Yoga On The Rock is about the how and why for yoga in Bermuda ( the Rock as it is known). The general feeling about Bermuda is that if you live in a place so aesthetically beautiful, then you must be living in Nirvana. But nirvana, according to the Buddha, is a state of mind, not a state of place. Hence in this small-town diverse international community where life happens while living in a fishbowl, learning to cope requires rock steady confidence. Yoga helps maintain the balance.
Wednesday, August 19, 2015
Yoga On The Rock -Yoga Teachers Training Research Paper
by Yoga Teacher Trainee - Matthew Sinclair - June 2015
There are many
elements of yoga that continue to excite and inspire me. From the proposition
of continuing to develop and deepen my asana practice to realign and
reinvigorate my body to the practice of meditation to quiet and calm the mind,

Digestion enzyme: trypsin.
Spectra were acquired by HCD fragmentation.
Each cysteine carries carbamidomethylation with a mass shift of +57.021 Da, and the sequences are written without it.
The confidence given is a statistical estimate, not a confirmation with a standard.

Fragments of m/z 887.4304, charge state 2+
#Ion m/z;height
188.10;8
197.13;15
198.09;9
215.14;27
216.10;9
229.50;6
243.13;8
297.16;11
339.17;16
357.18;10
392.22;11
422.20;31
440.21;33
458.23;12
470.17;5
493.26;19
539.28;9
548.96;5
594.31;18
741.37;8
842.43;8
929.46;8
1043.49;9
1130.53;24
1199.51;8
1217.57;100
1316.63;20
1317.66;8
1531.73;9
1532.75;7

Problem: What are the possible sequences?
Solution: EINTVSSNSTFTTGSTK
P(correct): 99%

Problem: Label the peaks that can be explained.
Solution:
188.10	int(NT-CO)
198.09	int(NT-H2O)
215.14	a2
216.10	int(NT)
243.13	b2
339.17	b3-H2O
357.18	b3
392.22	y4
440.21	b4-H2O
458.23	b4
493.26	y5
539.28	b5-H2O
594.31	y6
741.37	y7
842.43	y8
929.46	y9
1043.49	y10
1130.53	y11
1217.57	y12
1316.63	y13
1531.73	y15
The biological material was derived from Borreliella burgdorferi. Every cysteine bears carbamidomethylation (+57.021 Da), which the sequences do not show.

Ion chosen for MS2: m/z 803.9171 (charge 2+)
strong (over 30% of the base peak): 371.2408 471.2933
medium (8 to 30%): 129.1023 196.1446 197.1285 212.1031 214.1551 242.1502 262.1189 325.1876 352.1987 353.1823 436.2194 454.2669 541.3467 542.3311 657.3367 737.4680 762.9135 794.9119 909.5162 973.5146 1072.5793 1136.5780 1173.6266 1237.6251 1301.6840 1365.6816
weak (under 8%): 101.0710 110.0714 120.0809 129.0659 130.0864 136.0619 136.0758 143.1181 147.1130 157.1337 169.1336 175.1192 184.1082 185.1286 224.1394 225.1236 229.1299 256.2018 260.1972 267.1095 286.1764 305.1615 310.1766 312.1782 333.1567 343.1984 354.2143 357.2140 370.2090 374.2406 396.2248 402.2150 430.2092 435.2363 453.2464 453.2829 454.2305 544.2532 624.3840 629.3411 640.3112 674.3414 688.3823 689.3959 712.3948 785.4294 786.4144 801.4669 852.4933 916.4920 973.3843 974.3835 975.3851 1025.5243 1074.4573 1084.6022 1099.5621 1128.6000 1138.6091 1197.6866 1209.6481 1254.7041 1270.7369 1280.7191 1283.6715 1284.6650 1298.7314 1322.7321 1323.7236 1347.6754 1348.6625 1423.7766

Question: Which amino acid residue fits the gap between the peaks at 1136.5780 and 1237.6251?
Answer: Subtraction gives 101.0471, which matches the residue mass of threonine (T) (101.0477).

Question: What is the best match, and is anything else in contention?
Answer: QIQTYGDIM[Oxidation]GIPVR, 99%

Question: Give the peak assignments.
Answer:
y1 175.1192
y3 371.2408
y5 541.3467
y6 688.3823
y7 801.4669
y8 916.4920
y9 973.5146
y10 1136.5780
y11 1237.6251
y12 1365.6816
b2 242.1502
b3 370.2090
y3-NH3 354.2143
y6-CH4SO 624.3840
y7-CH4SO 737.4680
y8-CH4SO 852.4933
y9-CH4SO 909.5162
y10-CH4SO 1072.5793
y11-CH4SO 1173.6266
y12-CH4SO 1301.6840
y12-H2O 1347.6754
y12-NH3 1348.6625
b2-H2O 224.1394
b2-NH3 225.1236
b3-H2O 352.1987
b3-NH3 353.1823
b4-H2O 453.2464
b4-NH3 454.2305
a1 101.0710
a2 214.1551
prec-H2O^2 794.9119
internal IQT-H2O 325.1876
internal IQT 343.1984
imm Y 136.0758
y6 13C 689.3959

I have been swept up in my practice.
Whereas, I began my yoga practice
more earnestly in October 2014 for the physical benefits of the asanas, the
asana practice has become but one tool to empower me on my spiritual journey.
As Swami Satchidananda said, "easeful body, peaceful mind." And so I
strive for both with the intention of developing spiritually. That is, I strive
to surrender to God's will.
At once, this quest to surrender
inspires, scares, and perplexes me...yet I return to my practice of yoga. The
aspect of yoga that has seemingly helped most on this journey is the seventh
limb of Yoga, dhyana, or meditation. (Although, it could probably best be
described as dharana, or concentration, at this stage of my journey.)
I love the simplicity and clear
purpose of meditation. John Main describes this simplicity and purpose well in Moment with Christ: "Remember again
the way of meditation. We sit down, we sit with our spine upright, we breathe
calmly and regularly and we begin to say our word. The purpose of the word is
to keep us on the path, to take us away from illusion, from desire. As long as
we are on the way, as long as we are saying our mantra, we are turning aside
from distraction and we are on the way to make contact with the root from which
we are sprung."
It is a beautiful metaphor that